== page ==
A study by the Non-Invasive Brain Stimulation and Human Motor Control Laboratory at the Burke Medical Research Institute is featured on the cover of the October issue of the journal Spinal Cord.
The researchers—Dylan Edwards, Ph.D., P.T., Mar Cortes, M.D, and Avrielle Rykman, M.A.—report that corticospinal conduction may be preserved after spinal cord injury even in the absence of voluntary movement. Using transcranial magnetic stimulation (TMS), the researchers recorded normal motor-evoked potential in some of the muscles of the forearm in a patient with C5 spinal cord injury. This finding suggests that TMS could help identify promising targets for rehabilitation that may be missed in clinical assessment.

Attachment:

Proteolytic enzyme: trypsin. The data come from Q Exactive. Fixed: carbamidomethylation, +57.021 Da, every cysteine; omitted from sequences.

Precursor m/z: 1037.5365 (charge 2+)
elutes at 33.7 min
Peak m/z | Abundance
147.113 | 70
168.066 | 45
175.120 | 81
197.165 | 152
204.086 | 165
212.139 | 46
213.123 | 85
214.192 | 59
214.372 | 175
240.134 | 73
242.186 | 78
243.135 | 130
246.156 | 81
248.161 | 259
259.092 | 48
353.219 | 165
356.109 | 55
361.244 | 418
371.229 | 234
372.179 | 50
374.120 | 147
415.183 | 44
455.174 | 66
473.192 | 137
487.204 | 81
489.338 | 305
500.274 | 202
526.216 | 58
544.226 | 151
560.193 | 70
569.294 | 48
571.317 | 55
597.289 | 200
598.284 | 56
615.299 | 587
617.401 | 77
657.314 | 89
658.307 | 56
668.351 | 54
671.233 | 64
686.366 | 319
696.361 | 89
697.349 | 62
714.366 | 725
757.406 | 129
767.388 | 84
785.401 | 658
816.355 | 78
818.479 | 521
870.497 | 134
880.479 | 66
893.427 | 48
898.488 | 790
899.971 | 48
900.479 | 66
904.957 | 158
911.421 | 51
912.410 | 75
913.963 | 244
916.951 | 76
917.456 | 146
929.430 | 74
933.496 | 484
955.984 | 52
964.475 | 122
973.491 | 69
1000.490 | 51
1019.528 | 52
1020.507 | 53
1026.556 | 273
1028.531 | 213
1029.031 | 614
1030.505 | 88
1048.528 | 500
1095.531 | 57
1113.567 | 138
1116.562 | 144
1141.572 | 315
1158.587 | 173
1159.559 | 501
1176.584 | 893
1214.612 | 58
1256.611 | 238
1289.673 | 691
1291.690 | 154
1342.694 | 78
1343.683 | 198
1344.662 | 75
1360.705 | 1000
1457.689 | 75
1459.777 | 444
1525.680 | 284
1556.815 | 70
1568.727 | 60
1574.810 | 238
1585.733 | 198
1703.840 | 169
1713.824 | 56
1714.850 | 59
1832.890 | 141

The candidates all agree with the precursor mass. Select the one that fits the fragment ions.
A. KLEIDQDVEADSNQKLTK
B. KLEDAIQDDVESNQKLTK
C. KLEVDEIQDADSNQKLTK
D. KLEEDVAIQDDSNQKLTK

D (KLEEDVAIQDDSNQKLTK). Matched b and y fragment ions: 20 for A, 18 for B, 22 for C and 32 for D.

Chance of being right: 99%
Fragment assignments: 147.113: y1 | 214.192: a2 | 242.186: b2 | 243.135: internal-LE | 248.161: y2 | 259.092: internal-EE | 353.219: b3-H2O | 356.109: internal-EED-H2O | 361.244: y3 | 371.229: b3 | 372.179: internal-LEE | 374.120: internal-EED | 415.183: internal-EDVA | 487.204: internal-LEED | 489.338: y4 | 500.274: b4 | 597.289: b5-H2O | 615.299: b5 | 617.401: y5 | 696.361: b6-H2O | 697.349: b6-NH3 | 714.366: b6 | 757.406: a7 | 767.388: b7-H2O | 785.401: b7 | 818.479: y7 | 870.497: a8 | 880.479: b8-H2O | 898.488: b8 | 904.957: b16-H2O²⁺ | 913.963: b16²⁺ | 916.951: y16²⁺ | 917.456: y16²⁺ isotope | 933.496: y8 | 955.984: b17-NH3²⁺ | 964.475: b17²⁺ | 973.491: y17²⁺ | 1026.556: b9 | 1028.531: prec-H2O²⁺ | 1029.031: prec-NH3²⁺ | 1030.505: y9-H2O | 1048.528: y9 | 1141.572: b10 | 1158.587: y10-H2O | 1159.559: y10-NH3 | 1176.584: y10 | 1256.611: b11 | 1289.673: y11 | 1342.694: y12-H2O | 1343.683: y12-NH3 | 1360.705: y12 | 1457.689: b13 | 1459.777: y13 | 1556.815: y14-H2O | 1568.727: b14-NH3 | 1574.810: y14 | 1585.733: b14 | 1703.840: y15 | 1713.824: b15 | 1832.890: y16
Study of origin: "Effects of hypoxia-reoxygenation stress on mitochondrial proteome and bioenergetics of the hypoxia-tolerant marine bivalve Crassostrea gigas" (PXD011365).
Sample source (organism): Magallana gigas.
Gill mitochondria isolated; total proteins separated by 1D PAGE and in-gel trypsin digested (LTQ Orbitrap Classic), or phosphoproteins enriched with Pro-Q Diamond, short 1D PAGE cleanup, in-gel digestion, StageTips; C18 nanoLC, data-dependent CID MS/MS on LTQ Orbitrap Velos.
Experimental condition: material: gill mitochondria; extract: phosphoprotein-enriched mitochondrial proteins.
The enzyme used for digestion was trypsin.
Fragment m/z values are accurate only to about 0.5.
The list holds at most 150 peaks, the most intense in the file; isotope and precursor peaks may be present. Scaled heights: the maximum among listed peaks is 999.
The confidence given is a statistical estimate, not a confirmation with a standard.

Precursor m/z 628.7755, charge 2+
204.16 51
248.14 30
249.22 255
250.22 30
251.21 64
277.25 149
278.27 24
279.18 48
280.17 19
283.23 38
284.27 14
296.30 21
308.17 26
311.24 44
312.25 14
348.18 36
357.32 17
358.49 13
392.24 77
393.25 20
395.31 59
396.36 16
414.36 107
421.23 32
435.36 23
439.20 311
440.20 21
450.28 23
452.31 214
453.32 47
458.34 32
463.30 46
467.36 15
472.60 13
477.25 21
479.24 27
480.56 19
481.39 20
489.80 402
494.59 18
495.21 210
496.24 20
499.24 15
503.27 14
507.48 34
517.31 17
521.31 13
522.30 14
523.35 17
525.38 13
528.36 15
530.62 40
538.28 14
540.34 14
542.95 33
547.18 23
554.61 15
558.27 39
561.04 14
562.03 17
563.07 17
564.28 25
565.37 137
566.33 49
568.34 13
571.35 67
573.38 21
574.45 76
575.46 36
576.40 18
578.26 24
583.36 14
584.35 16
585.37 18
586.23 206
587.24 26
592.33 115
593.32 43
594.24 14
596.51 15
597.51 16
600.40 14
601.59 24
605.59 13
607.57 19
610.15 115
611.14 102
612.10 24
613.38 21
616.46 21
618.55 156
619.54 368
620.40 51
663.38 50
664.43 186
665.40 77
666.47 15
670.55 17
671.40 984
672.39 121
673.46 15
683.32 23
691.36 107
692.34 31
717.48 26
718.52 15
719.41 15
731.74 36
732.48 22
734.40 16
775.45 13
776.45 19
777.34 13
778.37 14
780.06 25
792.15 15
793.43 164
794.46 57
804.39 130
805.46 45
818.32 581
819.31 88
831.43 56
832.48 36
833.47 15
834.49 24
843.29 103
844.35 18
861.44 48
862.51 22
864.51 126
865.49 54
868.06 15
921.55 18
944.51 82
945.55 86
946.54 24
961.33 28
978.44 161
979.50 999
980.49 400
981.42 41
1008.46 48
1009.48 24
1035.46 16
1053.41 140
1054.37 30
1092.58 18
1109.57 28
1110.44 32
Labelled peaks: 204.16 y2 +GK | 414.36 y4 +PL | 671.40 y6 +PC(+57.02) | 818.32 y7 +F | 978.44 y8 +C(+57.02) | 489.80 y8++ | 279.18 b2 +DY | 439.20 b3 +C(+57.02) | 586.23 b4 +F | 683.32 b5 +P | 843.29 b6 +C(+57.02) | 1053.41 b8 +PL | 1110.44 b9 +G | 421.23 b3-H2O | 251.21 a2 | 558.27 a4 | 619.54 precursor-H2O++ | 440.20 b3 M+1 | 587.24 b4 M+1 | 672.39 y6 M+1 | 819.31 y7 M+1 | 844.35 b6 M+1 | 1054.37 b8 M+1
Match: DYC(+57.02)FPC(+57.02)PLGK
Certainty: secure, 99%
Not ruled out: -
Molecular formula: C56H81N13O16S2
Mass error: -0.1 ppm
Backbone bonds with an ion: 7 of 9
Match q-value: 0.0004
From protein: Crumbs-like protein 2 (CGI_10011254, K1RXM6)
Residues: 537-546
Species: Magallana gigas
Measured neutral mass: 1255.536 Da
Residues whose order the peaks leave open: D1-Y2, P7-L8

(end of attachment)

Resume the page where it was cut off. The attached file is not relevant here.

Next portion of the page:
The study was done in collaboration with Gary Thickbroom, Ph.D. of the University of Western Australia, Alvaro Pascual-Leone, M.D., Ph.D., of Harvard Medical School, and Bruce Volpe, M.D. of the Feinstein Institute for Medical Research.